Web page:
Our law expressly authorizes the granting of an operator's license to a minor under the age of sixteen who is at least fourteen years of age. (G.S. 1949, 8-237.) Such a license was also authorized under the former law. (G.S. 1935, 8-209.) The petition does not allege such a license had not been granted to the instant minor. It seems to me it is, therefore, inaccurate to say the father committed a wrong when he permitted the son to use the car.
I doubt it has ever occurred to a lawyer-parent that if he permitted his son or daughter, with an operator's license, to take a neighborhood child to school with him that he would be liable to such guest absent gross and wanton negligence on the part of the minor. Nor do I believe the legislature ever intended such liability *638 should attach to the parent for the child's mere negligence under a host-guest relationship. As already stated the guest statute makes no exception when the operator is a minor and courts are without power or authority to read an exception into the statute.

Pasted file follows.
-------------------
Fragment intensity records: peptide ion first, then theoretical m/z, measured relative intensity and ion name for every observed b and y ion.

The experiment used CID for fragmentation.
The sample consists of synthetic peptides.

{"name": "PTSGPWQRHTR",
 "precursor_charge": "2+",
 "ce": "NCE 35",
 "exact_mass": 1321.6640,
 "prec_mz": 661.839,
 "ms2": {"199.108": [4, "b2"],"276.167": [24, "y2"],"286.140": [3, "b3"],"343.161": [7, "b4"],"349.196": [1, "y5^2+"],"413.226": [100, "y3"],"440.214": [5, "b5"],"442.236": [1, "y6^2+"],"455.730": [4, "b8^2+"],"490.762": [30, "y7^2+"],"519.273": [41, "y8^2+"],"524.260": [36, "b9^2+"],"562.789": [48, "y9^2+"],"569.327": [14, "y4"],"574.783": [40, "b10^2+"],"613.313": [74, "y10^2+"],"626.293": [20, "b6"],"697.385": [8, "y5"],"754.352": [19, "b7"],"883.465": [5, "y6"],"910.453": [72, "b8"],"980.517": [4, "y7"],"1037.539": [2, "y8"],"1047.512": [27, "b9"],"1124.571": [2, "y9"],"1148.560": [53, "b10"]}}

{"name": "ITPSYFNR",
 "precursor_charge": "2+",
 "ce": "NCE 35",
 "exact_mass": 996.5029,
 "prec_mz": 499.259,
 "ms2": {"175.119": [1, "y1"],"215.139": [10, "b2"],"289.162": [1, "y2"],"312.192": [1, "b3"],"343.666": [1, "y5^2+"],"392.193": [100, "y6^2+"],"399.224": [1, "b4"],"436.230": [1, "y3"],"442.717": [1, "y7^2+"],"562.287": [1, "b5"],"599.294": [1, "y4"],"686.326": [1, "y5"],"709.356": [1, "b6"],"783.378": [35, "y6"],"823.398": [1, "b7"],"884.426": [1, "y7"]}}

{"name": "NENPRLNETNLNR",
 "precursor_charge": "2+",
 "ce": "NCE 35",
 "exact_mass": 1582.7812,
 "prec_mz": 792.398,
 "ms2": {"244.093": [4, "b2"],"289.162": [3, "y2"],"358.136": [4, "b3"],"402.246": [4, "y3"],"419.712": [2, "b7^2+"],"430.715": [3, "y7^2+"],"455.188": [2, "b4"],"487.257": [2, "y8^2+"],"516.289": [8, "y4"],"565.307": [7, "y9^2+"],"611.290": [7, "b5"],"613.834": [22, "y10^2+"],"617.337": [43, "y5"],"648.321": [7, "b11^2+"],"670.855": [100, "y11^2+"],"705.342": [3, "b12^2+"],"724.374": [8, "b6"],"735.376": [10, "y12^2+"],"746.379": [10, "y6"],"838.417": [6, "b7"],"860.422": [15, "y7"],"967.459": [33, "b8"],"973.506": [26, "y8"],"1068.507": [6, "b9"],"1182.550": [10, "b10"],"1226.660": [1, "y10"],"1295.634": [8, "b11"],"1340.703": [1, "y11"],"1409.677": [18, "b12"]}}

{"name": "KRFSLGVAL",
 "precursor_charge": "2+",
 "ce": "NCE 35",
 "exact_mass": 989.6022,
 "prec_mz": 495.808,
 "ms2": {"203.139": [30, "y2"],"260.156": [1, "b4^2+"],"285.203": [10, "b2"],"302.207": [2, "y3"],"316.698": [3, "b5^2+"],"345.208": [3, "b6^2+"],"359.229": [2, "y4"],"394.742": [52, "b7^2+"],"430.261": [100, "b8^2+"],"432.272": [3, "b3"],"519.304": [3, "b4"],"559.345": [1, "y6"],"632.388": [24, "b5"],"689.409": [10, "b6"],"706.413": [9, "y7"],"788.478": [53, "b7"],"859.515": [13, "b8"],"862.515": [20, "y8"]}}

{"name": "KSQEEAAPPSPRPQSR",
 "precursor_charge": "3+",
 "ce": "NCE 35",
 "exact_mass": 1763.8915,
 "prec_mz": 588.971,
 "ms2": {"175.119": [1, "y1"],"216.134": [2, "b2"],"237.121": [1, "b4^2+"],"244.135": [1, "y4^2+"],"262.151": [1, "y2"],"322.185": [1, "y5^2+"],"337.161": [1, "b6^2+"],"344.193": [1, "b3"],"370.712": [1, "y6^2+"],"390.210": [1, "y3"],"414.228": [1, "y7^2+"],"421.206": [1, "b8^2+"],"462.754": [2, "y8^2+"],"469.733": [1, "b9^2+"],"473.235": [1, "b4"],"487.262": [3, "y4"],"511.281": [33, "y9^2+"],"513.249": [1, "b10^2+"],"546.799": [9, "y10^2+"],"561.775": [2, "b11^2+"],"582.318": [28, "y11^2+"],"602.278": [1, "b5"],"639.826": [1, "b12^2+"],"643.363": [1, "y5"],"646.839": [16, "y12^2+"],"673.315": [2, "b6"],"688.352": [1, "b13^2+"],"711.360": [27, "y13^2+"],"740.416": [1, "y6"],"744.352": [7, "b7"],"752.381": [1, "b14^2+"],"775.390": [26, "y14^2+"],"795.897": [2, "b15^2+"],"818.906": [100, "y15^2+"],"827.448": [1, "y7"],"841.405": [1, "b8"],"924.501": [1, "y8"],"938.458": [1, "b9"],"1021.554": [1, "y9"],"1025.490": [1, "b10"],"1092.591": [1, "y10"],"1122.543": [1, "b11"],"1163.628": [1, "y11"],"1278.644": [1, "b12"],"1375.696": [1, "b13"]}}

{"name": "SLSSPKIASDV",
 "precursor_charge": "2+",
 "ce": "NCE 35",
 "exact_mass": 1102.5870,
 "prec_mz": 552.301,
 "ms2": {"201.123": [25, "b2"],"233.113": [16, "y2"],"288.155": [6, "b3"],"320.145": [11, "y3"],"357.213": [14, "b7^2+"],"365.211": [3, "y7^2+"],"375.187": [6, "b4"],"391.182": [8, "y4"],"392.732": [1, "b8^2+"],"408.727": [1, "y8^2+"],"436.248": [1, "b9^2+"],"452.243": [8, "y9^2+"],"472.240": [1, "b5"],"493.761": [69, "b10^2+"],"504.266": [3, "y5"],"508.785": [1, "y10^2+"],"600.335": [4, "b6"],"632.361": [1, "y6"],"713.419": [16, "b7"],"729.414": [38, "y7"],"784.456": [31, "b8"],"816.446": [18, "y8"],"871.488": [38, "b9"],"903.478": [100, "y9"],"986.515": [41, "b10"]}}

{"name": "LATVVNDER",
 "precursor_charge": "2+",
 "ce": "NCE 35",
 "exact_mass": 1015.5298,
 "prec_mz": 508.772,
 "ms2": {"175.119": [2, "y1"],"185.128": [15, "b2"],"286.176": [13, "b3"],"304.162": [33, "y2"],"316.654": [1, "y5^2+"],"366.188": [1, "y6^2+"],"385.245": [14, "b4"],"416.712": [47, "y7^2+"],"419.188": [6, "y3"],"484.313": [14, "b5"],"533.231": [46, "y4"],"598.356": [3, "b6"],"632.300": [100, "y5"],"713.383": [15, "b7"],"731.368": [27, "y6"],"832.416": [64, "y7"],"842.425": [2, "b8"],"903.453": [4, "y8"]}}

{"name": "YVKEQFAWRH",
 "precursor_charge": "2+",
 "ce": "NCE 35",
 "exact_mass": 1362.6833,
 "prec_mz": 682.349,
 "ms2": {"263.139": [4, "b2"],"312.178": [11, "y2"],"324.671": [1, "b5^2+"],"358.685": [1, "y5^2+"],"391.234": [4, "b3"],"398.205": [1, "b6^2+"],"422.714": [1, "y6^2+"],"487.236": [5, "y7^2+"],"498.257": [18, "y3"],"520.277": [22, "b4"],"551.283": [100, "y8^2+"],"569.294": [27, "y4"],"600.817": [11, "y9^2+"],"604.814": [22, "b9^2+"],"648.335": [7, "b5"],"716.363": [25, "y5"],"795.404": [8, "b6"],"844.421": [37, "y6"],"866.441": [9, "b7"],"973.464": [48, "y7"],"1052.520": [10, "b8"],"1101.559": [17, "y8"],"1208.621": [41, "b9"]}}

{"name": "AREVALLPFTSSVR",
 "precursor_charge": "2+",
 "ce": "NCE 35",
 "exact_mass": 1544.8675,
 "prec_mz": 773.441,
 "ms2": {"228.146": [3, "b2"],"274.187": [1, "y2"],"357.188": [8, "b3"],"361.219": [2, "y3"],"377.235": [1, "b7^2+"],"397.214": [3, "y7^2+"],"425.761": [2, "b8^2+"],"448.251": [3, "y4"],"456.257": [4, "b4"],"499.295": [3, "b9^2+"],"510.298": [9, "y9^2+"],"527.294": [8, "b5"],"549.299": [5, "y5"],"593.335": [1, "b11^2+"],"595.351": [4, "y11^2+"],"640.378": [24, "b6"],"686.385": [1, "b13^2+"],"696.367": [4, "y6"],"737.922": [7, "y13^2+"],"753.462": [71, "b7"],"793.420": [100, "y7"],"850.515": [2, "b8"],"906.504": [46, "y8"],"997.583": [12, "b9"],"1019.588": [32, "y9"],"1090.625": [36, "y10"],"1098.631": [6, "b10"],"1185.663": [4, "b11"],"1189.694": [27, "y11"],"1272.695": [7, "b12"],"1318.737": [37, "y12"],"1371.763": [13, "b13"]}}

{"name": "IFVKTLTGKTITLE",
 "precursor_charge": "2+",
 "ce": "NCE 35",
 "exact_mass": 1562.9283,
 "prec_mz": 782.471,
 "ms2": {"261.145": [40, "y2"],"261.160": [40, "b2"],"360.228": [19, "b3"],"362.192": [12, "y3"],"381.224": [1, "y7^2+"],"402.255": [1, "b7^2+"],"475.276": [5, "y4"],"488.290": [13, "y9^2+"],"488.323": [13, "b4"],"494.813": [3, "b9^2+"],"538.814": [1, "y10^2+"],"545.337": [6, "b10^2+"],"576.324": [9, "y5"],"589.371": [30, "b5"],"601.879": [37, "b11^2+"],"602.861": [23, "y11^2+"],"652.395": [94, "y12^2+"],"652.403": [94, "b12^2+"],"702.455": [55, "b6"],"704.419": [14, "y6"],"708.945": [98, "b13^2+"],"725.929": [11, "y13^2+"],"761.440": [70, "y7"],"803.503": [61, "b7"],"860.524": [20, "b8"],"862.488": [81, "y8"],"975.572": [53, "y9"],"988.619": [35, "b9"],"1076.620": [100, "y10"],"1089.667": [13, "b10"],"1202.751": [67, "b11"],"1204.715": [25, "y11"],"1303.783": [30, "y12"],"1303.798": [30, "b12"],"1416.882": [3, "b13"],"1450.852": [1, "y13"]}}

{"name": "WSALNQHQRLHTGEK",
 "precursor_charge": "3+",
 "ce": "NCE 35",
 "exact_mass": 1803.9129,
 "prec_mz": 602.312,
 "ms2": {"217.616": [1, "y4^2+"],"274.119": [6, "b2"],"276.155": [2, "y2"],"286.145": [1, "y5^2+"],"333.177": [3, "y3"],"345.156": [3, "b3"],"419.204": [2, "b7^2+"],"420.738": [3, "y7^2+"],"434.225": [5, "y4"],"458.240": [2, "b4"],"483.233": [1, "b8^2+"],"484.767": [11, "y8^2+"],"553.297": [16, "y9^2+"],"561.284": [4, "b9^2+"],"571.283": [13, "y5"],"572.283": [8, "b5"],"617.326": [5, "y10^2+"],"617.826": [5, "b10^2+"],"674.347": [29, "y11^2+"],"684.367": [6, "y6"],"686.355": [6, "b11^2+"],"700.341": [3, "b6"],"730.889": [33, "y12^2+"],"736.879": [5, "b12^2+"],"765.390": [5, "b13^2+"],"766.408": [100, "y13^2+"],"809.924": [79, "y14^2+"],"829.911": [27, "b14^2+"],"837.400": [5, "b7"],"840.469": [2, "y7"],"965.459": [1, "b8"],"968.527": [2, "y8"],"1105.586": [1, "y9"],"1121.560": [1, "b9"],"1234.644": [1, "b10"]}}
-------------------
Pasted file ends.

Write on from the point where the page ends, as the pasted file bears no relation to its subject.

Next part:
The primary question, therefore, is whether this petition states a cause of action for gross and wanton negligence. Time prevents a review of our numerous cases on this subject nor do I deem that necessary. It will be sufficient to refer to the various cases collected under the guest statute. In my opinion they clearly disclose the instant petition does not state a cause of action under that statute. I direct particular attention to those cases in which the guest remonstrated against the driver's conduct. Surely merely remonstrances of a guest concerning the manner in which a vehicle is operated by the host and his failure to heed them are not sufficient alone to establish gross and wanton negligence. If this were not the rule it indeed would be easy for a free, gratuitous traveler to establish such negligence. Of course, reasonable remonstrances and the failure of the host to heed them constitute a factor or element which may be considered together with allegations of speed and other acts complained of in determining the state of mind of the host, but they cannot in themselves constitute sufficient allegations or proof of wantonness. (Titus v. Lonergan, 322 Mich. 112, 120, 33 N.W.2d 685.) In that case it was held:"The mere fact that a guest passenger warned the host motorist and expostulated with him concerning the manner in which latter was operating the car and that such warnings and expostulating were disregarded, is not sufficient to establish wilful and wanton misconduct under the guest passenger act...." (Syl. ¶ 5.)